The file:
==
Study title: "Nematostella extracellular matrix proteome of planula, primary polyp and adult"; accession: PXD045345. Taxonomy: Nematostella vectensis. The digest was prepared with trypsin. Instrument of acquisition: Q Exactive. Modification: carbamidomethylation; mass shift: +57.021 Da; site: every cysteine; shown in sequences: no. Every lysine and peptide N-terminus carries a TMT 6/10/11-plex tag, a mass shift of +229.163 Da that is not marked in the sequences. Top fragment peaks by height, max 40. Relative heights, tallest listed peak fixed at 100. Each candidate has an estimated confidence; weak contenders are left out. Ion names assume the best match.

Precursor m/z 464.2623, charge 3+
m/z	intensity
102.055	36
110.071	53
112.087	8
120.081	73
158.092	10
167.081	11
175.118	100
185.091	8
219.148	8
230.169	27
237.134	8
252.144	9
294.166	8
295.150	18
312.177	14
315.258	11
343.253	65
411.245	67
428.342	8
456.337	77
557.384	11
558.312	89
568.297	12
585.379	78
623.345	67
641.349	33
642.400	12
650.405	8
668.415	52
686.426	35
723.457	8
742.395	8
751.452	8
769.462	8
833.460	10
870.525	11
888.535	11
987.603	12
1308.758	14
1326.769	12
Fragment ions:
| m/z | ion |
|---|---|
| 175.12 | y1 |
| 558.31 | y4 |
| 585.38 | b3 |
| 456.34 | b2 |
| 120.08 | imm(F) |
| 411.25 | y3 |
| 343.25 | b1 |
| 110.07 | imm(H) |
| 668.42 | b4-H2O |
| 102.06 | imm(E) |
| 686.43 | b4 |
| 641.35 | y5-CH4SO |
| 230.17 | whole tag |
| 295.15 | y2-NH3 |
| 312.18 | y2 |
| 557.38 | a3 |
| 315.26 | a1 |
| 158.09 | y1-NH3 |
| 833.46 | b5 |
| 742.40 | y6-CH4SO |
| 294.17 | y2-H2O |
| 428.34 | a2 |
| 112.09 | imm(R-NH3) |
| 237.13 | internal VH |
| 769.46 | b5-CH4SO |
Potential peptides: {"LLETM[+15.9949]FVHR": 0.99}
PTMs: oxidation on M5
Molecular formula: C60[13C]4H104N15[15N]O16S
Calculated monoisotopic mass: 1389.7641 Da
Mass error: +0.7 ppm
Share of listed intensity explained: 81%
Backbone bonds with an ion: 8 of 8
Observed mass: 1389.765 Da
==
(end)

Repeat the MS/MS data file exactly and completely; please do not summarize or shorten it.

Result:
Study title: "Nematostella extracellular matrix proteome of planula, primary polyp and adult"; accession: PXD045345. Taxonomy: Nematostella vectensis. The digest was prepared with trypsin. Instrument of acquisition: Q Exactive. Modification: carbamidomethylation; mass shift: +57.021 Da; site: every cysteine; shown in sequences: no. Every lysine and peptide N-terminus carries a TMT 6/10/11-plex tag, a mass shift of +229.163 Da that is not marked in the sequences. Top fragment peaks by height, max 40. Relative heights, tallest listed peak fixed at 100. Each candidate has an estimated confidence; weak contenders are left out. Ion names assume the best match.

Precursor m/z 464.2623, charge 3+
m/z	intensity
102.055	36
110.071	53
112.087	8
120.081	73
158.092	10
167.081	11
175.118	100
185.091	8
219.148	8
230.169	27
237.134	8
252.144	9
294.166	8
295.150	18
312.177	14
315.258	11
343.253	65
411.245	67
428.342	8
456.337	77
557.384	11
558.312	89
568.297	12
585.379	78
623.345	67
641.349	33
642.400	12
650.405	8
668.415	52
686.426	35
723.457	8
742.395	8
751.452	8
769.462	8
833.460	10
870.525	11
888.535	11
987.603	12
1308.758	14
1326.769	12
Fragment ions:
| m/z | ion |
|---|---|
| 175.12 | y1 |
| 558.31 | y4 |
| 585.38 | b3 |
| 456.34 | b2 |
| 120.08 | imm(F) |
| 411.25 | y3 |
| 343.25 | b1 |
| 110.07 | imm(H) |
| 668.42 | b4-H2O |
| 102.06 | imm(E) |
| 686.43 | b4 |
| 641.35 | y5-CH4SO |
| 230.17 | whole tag |
| 295.15 | y2-NH3 |
| 312.18 | y2 |
| 557.38 | a3 |
| 315.26 | a1 |
| 158.09 | y1-NH3 |
| 833.46 | b5 |
| 742.40 | y6-CH4SO |
| 294.17 | y2-H2O |
| 428.34 | a2 |
| 112.09 | imm(R-NH3) |
| 237.13 | internal VH |
| 769.46 | b5-CH4SO |
Potential peptides: {"LLETM[+15.9949]FVHR": 0.99}
PTMs: oxidation on M5
Molecular formula: C60[13C]4H104N15[15N]O16S
Calculated monoisotopic mass: 1389.7641 Da
Mass error: +0.7 ppm
Share of listed intensity explained: 81%
Backbone bonds with an ion: 8 of 8
Observed mass: 1389.765 Da